Tamara Talbot Rice
ANCIENT ARTS OF
An extract from Chapter Six, pp. 253-262
Caucasian Albania - the Aghovan of the Romans and the Aran both of the Parthians and of King Shapur's Sassanian rock inscription at Naksh-i-Rustem - was considerably poorer and politically less important than either Armenia or Georgia.
Nevertheless, it ranked with them as one of the three foremost Caucasian kingdoms. Its territory extended in the north to the Derbend area, in the west to Khakhetia, in the south, in the third century, as far as the Kura river, and a century later as far as the Araxes, whilst in the east it stretched to the Caspian.
The country was wild and mountainous. Access to it was so difficult that it probably accounts for the fact that Albania's art remained more individual and truly local than that of either Armenia or Georgia.
Albania's history dates back to the fourth century BC when her soldiers were greatly respected for their valour and endurance.
In 331 BC the Achaemenids were, nevertheless, able to gain control of the country; they then hastened to enrol Albanians into their army.
However, the people's national consciousness was already so well developed by the time Pompey led his legions against them that he could make but little headway.
The Albanians confronted and held the invaders wearing armour, that of the officers being made of metal, that of the men consisting of leather breastplates.
Armour of this type continued to be worn in remote Caucasian hilltop villages, more particularly in Ossetia, in modern times (Ill. 245).
The Albanians were at first divided into numerous tribes and even in Strabo's time twenty-six of these were still in existence.
However, in c. 215 BC they were already united under their first king.
Writing in the seventh century AD the first of their historians, Moses of Kalankatu, noted that in 152 BC their ruler was a member of the Persian house of the Arsacids; his descendents retained the throne till well into the fourth century AD.
Whilst under their rule the Albanians came into contact with eastern Hellenism, an encounter which left only a slight mark on their art.
From the first century or so BC till late into the third century AD the Albanians, like their neighbours the Armenians and the Georgians, were obliged to defend themselves from the Romans, Parthians, Alans and Sassanians.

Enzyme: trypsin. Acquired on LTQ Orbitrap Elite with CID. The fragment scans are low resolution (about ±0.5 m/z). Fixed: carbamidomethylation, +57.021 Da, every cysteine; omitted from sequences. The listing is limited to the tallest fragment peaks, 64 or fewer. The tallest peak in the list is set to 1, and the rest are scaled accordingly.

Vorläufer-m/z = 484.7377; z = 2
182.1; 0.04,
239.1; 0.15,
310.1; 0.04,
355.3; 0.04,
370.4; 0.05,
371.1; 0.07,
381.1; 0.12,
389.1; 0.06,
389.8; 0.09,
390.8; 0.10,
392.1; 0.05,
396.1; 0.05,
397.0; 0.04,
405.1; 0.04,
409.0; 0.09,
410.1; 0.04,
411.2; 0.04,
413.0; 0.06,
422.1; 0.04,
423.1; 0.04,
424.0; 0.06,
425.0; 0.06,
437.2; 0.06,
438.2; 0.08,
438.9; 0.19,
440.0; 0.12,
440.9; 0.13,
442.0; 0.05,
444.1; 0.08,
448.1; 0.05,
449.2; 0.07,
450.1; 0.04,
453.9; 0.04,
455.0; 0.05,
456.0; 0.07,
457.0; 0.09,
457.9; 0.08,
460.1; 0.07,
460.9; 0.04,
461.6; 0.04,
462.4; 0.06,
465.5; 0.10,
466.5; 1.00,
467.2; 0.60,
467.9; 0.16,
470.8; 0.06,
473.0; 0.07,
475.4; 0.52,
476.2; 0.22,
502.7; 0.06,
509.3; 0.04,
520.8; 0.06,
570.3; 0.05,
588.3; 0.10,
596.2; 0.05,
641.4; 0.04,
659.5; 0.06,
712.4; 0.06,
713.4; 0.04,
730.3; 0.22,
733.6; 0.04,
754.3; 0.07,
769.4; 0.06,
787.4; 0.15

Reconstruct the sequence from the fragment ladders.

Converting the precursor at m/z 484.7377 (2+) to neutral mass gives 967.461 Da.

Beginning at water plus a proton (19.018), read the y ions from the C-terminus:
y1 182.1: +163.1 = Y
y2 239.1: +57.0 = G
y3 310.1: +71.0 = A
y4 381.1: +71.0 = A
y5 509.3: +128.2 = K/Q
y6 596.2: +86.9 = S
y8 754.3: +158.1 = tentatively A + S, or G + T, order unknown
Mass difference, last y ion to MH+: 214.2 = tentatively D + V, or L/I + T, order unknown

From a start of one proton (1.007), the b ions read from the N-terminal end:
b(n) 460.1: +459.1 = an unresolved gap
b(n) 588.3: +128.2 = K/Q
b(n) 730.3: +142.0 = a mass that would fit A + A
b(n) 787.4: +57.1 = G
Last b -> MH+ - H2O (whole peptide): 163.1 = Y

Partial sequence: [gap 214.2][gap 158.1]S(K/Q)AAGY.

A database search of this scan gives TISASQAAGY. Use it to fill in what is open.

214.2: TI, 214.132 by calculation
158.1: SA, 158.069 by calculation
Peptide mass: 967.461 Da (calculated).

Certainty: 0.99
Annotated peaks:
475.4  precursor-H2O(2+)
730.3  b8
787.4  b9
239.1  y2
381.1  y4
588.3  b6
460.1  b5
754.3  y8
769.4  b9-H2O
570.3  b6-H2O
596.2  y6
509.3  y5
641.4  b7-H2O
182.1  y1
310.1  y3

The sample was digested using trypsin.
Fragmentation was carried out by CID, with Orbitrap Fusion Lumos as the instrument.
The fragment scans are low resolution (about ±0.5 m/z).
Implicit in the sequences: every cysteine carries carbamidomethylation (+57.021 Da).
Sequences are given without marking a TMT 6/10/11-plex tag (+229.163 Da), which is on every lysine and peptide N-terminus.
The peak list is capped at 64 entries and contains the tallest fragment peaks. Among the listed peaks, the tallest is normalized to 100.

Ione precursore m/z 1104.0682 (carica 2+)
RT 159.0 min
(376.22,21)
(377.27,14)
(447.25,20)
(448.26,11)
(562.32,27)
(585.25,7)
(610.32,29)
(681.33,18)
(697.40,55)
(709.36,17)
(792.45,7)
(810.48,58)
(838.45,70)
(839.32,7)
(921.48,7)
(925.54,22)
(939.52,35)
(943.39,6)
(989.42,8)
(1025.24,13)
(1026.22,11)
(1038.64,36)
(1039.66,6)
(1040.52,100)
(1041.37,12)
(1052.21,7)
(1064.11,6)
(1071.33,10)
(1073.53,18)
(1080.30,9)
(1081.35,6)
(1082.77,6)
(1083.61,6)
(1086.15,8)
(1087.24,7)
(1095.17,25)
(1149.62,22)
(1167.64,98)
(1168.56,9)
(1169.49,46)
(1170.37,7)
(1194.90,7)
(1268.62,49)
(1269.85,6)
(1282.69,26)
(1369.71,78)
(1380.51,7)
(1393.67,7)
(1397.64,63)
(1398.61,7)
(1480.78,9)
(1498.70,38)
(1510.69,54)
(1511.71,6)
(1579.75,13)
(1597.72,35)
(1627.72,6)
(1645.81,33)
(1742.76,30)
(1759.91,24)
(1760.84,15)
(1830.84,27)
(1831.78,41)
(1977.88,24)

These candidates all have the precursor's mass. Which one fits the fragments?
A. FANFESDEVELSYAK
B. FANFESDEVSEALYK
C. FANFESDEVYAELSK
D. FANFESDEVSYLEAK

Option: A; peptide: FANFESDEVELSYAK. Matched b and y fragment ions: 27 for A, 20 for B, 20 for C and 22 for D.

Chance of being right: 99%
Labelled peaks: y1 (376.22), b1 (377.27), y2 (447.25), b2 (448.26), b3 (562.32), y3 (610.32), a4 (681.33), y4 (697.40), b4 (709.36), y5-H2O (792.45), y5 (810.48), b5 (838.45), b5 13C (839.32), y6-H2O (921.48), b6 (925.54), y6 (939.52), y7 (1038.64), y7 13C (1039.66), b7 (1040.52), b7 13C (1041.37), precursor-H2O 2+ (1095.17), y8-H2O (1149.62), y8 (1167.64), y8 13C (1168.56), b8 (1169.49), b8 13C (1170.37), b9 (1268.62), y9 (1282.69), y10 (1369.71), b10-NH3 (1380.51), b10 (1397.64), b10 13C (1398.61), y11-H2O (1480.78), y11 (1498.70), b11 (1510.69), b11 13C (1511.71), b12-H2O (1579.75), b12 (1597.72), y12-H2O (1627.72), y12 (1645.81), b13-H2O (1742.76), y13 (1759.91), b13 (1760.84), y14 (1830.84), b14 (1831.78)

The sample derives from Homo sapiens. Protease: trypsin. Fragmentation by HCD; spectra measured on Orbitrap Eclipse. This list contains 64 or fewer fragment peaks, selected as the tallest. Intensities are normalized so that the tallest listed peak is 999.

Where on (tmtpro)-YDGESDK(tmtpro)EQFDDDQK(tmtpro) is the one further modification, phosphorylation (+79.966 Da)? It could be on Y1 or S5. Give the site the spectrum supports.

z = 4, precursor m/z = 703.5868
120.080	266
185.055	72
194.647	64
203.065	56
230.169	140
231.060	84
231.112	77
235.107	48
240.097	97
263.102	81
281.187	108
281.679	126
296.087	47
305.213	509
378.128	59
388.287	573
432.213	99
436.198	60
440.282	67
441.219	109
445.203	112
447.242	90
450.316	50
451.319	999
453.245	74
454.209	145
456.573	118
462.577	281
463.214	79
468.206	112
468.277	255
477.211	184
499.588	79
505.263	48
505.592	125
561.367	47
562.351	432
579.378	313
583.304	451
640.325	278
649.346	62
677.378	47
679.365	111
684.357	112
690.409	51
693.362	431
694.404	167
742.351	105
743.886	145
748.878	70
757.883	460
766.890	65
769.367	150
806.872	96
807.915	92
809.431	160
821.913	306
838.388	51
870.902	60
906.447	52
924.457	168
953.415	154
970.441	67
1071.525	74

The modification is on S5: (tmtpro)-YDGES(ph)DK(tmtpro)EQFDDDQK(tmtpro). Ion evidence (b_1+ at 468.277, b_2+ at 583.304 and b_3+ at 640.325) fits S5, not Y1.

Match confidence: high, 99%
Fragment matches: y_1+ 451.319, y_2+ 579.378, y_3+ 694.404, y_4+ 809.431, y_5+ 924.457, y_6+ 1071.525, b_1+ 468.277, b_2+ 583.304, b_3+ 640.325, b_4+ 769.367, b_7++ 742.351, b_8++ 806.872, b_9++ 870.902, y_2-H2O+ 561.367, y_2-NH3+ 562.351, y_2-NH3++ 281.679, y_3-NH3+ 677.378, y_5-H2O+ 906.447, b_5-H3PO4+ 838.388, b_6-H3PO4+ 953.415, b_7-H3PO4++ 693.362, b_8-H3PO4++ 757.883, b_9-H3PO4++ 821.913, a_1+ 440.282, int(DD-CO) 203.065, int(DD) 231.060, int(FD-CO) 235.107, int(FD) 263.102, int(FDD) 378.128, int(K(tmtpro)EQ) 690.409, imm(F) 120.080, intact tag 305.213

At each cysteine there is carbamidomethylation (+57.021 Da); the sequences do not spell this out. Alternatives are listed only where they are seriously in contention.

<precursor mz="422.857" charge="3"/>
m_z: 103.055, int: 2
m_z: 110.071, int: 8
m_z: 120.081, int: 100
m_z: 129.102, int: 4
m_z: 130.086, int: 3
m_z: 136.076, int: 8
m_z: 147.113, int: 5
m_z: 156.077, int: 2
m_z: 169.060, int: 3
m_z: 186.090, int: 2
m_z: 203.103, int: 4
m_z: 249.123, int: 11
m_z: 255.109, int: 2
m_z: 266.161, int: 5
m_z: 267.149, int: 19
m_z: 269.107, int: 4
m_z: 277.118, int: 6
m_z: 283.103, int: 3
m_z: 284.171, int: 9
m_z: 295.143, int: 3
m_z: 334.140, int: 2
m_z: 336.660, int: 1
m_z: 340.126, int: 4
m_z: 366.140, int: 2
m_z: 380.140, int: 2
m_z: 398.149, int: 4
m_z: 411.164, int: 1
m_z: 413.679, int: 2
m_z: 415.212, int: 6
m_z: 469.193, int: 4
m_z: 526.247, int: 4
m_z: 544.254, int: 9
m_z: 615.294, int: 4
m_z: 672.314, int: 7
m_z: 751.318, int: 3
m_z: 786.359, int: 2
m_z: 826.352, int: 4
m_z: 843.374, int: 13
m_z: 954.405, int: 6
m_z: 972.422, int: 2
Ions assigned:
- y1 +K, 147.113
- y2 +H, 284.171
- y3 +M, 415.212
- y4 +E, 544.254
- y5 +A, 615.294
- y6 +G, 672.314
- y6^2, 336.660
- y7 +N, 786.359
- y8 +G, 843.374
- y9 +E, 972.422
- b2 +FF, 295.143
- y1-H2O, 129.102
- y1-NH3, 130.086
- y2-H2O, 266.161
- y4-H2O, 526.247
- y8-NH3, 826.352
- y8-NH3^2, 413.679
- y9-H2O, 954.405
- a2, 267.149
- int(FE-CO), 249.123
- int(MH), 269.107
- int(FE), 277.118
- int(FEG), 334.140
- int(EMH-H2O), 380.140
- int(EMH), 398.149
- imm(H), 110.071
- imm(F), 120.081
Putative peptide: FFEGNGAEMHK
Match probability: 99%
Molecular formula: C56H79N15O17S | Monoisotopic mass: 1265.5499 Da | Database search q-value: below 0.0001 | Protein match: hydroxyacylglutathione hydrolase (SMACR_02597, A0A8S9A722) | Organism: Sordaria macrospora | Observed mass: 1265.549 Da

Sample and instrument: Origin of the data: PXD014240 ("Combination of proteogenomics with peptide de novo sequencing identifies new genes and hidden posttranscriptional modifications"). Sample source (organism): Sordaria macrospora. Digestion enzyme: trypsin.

In the fourth century King Shapur's conquests in the Caucasian area led to widespread revolts.
The Albanian ruler, Vaie II, fared badly in one of these risings and was obliged to cede his powers to a Sassanian viceroy.
In consequence the Persians became responsible for the safety of Albania's north-eastern frontier and, in order to protect them from nomadic raiding parties, Yazdagird I built a fort at what was then known as the Albanian Gates, but is called today the Derbend defile.
The country's capital was established first at Kabula, Pliny's Kabulaka, the Kabalah of the Arabs and the Shamakha of medieval times.
Following upon Vaie's abdication the Sassanians moved it to what is now the Yevlakh district, to a point whence the Iberian and Armenian borders could be seen.
They called the new capital Perosez (city of Peros) after Peros (Firus) the son of Yazdagird I because the prince had given the town's inhabitants permission to build defensive walls round the city.
The name was soon altered to Perozbad, but it was pronounced Petrav by the Armenians. It came to be generally known by the latter name though the Arabs called it Barda'a.
At the time the Albanians were so much under the influence of Persia that they ceased worshipping the forces of nature to become Zoroastrians.
Then Gregory the Illuminator, having accomplished the conversion of Armenia set out to establish Christianity in Albania.
He was helped in this by Mesrop who proceeded to evolve an Albanian alphabet from his Armenian one.
Nevertheless, the Albanians remained in closer touch with the Persians than with the Georgians, but though they maintained regular contacts with the Armenians they proceeded to use the Georgian and Pahlevi alphabets as readily as their own.